After Six Decades, a Painting in a South African University Proved as a Fake Rembrandt

The paintings of Dutch master Rembrandt van Rijn are displayed in prestigious art galleries in capital cities around the world. One – a small oil painting on a wood panel depicting the profile of an old man in a hat and cloak – made its way to South Africa in the late 1950s. It was part of an extensive collection belonging to a Dutch businessman, JA van Tilburg, who emigrated to the country. In 1976 the work was donated to the University of Pretoria. For decades, the work was attributed to Rembrandt, the world famous artist from the Dutch Golden Age of painting (1588-1672). After all, it had a good provenance. Provenance is the study of the history of an object after its creation. Typically in the case of a painting it would be the history of the ownership of the artwork. The painting was documented as being part of the Warneck Collection, an important private art collection in Paris, as described in the book by Cornelis Hofstede de Groot. But provenance research carried out in the Netherlands in 2015-2016 showed that the painting’s provenance to the Warneck Collection was in fact incorrect.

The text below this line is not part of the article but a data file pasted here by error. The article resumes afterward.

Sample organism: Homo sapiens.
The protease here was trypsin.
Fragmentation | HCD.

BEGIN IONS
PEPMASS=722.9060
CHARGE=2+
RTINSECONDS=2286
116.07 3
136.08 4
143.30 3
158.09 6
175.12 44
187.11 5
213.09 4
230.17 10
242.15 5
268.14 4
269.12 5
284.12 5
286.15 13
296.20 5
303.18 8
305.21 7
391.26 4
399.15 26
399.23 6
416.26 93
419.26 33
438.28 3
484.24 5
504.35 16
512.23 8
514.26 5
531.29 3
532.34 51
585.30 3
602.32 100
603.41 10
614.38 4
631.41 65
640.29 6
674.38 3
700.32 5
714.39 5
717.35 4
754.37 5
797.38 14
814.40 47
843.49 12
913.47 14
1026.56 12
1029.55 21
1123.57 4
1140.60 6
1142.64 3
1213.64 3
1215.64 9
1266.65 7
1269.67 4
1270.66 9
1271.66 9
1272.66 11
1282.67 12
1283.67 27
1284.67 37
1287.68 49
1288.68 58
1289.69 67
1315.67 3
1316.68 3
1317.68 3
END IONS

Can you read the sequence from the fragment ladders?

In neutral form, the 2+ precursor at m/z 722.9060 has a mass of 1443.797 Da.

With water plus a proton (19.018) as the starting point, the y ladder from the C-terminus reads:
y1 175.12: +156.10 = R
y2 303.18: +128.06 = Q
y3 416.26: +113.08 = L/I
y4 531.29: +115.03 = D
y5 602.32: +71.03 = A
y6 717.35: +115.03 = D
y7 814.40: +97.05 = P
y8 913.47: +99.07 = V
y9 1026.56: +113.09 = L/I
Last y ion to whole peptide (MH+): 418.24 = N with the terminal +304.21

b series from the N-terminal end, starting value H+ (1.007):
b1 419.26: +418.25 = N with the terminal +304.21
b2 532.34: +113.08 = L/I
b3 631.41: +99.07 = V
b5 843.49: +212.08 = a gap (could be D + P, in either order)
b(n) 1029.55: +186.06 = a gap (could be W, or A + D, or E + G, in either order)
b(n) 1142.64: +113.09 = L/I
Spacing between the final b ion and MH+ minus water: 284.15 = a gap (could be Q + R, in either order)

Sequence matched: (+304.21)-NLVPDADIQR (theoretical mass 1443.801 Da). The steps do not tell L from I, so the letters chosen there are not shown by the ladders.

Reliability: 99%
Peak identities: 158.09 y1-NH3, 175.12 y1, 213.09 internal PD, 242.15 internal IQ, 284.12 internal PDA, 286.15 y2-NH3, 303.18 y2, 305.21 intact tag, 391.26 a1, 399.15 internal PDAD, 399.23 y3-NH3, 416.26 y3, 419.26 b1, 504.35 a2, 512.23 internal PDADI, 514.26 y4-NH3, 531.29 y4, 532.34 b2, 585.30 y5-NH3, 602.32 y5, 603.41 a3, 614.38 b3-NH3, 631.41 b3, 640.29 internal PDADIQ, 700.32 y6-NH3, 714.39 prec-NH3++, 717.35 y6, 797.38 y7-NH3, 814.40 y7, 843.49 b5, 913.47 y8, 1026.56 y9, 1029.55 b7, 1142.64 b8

SOURCE: THE CONVERSATION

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